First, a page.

Tell us about yourself and your photography
I love to read, and often prefer to spend time with fictitious characters that seem to live the best journeys. Words from poems and stories inspire me to create form. To me, photography has always been about the human intersections in our fragile, every day moments. In choosing this medium (film) , I use photography to act as a witness, a poetic statement that can be interpreted in a million different ways.
For a whole year, I started taking photographs with a cheesy toy camera, using a batch of expired film (Solaris Ferrania) as it was way cheaper. I spent half of my lunch break in the street, and the other half, eating. That was 3 years ago, and I am still making photographs in film. I never knew that I would like photographing, or that the images I created could be exhibited or made into a book.
You recently participated in a Magnum photography workshop, can you tell us about that?
I was super happy to be selected for the Magnum workshop in Singapore last year, as the Magnum photographer Jonas Bendiksen has published two books, 'Satellites', and 'The Places we live'. The stories resonated with my own explorations, both books are about journeys, the story of a glimpse into the hidden and forgotten places of the former Soviet regime, and the lives in slums in our modern cities. Seeing how he is compelled to continue his meaningful, personal projects and journeys - and having fun doing it - inspires me to continue in my own way.
Writing plays a big role in your life and your photography compliments the writing. Any tips you could share to help other photographers write more easily?
One of the tips we always see very often is to 'write daily'. To be honest, I was never able to achieve this! What aids in writing, for me, is to have a comfortable, non-disruptive place to write without interruption. It could be from the comfort of home or at a nice coffee place. As with photography, I observed that many of the images we see produced today are taken and posted with an intention to show others what we ate, where we went, etc.
I started off taking these photographs in the book and in most of my portfolio purely for my pleasure, not to impress anyone about how good I am at taking photographs. I try to apply the same approach to what I write.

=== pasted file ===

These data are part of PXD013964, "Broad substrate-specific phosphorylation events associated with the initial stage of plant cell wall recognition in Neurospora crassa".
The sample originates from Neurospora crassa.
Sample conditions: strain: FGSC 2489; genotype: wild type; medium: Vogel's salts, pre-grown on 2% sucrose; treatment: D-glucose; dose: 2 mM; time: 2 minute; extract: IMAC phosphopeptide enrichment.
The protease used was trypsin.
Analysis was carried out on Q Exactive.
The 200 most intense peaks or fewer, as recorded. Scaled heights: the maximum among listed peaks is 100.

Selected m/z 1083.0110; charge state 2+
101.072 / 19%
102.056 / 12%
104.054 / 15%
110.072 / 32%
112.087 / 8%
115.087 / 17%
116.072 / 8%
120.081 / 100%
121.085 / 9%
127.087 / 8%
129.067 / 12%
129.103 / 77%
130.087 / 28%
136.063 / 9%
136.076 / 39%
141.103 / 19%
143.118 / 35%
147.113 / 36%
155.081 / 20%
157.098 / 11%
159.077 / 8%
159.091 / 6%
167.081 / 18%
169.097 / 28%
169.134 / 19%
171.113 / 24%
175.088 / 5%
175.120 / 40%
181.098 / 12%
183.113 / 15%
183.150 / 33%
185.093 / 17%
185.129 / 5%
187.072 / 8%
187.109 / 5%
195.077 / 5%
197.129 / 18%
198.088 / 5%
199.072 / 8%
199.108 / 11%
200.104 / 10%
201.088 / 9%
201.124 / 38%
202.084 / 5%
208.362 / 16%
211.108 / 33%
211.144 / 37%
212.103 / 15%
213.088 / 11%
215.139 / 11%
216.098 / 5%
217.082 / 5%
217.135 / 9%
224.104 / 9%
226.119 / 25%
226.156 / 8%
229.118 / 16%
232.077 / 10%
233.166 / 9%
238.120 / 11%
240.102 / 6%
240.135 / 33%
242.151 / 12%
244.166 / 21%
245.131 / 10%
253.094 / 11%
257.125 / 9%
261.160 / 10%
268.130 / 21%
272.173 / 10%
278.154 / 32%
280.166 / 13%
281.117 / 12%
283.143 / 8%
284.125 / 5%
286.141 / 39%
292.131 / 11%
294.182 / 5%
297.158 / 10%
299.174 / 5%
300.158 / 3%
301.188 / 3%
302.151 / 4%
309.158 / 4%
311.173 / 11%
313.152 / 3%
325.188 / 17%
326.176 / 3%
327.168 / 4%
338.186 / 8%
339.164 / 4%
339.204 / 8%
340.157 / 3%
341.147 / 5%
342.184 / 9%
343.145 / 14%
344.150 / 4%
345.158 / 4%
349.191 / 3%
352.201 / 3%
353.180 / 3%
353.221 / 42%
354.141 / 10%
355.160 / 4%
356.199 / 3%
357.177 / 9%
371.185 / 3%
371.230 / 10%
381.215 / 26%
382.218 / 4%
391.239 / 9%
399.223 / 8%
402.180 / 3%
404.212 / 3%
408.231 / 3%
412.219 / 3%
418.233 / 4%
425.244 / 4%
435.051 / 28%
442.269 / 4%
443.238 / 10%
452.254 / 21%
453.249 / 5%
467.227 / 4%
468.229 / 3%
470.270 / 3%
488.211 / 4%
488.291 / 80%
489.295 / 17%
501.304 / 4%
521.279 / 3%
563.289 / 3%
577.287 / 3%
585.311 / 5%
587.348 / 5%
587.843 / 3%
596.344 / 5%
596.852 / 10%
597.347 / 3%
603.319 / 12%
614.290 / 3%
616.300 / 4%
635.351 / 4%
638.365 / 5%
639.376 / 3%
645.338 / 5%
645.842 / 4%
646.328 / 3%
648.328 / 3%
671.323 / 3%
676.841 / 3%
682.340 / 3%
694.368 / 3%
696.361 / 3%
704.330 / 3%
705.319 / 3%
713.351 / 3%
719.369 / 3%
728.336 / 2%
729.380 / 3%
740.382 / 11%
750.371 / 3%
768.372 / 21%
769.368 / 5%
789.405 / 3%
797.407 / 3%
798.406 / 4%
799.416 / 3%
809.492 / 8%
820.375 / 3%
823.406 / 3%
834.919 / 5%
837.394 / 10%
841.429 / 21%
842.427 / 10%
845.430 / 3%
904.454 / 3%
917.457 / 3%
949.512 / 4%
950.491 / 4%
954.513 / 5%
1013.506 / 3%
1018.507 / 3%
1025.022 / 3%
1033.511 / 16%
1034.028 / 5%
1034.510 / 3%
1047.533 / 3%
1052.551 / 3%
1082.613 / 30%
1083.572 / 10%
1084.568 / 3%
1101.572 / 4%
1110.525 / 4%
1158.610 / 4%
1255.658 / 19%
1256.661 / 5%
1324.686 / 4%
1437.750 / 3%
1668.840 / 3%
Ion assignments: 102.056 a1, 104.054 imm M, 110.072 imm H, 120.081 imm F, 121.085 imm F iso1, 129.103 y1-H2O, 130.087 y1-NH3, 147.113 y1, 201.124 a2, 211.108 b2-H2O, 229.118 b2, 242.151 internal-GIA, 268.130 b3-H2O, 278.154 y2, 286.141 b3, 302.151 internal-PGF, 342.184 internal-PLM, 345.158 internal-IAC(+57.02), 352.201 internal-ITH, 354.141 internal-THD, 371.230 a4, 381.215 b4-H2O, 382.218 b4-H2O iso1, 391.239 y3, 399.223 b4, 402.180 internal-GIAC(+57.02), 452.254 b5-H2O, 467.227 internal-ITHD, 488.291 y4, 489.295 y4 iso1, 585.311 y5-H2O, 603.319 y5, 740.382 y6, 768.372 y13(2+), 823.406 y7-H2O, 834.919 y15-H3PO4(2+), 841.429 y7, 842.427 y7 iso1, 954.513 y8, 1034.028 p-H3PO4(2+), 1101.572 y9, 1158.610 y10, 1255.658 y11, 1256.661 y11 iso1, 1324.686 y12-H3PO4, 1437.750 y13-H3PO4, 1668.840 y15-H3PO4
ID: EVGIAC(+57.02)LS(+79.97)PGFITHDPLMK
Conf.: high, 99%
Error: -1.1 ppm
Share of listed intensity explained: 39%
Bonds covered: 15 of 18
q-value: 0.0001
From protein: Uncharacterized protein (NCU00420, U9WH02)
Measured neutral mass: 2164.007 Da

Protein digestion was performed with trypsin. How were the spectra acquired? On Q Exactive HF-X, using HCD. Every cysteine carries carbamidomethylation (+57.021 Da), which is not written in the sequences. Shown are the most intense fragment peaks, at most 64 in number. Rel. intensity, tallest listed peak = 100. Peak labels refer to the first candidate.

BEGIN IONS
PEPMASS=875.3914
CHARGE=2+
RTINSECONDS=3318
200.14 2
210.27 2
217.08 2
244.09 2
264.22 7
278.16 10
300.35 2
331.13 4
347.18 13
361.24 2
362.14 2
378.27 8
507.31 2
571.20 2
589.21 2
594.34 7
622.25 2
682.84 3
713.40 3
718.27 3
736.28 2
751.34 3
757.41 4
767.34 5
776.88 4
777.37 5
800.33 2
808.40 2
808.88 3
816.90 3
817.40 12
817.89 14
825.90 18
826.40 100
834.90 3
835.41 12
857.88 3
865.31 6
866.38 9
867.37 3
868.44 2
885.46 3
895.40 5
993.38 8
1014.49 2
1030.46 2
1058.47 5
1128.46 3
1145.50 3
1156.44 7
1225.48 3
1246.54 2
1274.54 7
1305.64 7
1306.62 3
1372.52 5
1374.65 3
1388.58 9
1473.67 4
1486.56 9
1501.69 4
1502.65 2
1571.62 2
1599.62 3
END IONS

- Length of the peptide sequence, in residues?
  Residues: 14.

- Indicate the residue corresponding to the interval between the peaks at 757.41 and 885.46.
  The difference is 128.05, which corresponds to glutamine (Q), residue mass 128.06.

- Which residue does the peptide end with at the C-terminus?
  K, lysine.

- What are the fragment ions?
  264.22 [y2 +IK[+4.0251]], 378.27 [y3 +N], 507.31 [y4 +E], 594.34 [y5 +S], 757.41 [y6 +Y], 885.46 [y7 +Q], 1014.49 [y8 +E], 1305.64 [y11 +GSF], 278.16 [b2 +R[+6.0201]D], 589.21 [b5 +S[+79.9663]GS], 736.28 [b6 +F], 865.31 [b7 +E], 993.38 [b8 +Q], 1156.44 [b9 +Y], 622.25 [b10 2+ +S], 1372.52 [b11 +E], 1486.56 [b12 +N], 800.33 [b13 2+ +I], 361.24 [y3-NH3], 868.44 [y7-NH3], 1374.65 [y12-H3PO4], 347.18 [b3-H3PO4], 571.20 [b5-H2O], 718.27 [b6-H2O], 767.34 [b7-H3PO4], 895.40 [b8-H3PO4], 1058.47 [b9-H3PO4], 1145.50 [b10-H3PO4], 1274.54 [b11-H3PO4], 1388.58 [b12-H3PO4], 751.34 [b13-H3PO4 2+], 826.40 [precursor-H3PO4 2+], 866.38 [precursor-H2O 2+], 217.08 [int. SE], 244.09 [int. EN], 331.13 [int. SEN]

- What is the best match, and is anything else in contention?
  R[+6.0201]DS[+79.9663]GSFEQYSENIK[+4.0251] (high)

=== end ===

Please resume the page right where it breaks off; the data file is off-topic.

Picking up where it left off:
Ultimately, I develop some ideas over a few days and give myself a deadline, revisit the piece of writing over some time, it could be many days later - read it back, and see if I still like it. I guess I write because I would like my photographs to be accompanied by a little bit of me, I want the people who actually like my photographs to get to know me a little better.
Are you shooting strictly film now, or digital as well?
People always assume that I am some sort of purist when they discover that I never have edited or process my photographs, they look exactly as they are when they are developed out of the film roll. And indeed I have been shooting strictly in film since I started this hobby, but this is because I do not have any commercial projects, and a part of me feels annoyed to spend long hours sitting in front of a computer screen.
I am unsure if I would eventually photograph in digital, it is definitely easier and more immediate in many ways, but using digital does not feel like I am selling my soul or anything like that, it is just another photographic medium of which I have not been acquainted with yet.
Your latest project My Everyday Marseille, is it all film?
All the photographs are on 35mm film, using a variety from redscale, black and white, and some cross processed types of film. For most of the journey, the cheesy toy camera traveled along with me. On my final trip there, I used my father's old Nikon SLR camera, which was surprisingly still working after more than 30 years spent sitting in a box.
Tell us about My Everyday Marseille and your journey
When I started to take these photographs, it was to capture the moments - purely for myself, a selfish pleasure of remembering. The walk taken towards the city's highest monument, the Notre-Dame de la Garde on the highest point, and having a hilarious moment where two guard dogs looked curiously over the gate at this stranger. Trying to imprint for a long time in my mind, the brilliant turquoise, azure coasts of the Mediterranean sea as it touches the shores of the pebbled beaches in the South of France. The warm breeze flowing through the tiny pines on the rocky Calanques. The simple, spirited moments, bathed in the pink glow of the setting summer sun.
All these elements were added together, a sort of graphical perfume with the bottled flavor of Marseille, if only I could capture even the sounds and every delicious and fresh scent. This is my small attempt of representing what I've been more than happy to experience, the fragile moments and the human intersections, the everydayness, in Marseille.
My Everyday Marseille can be purchased through the following links: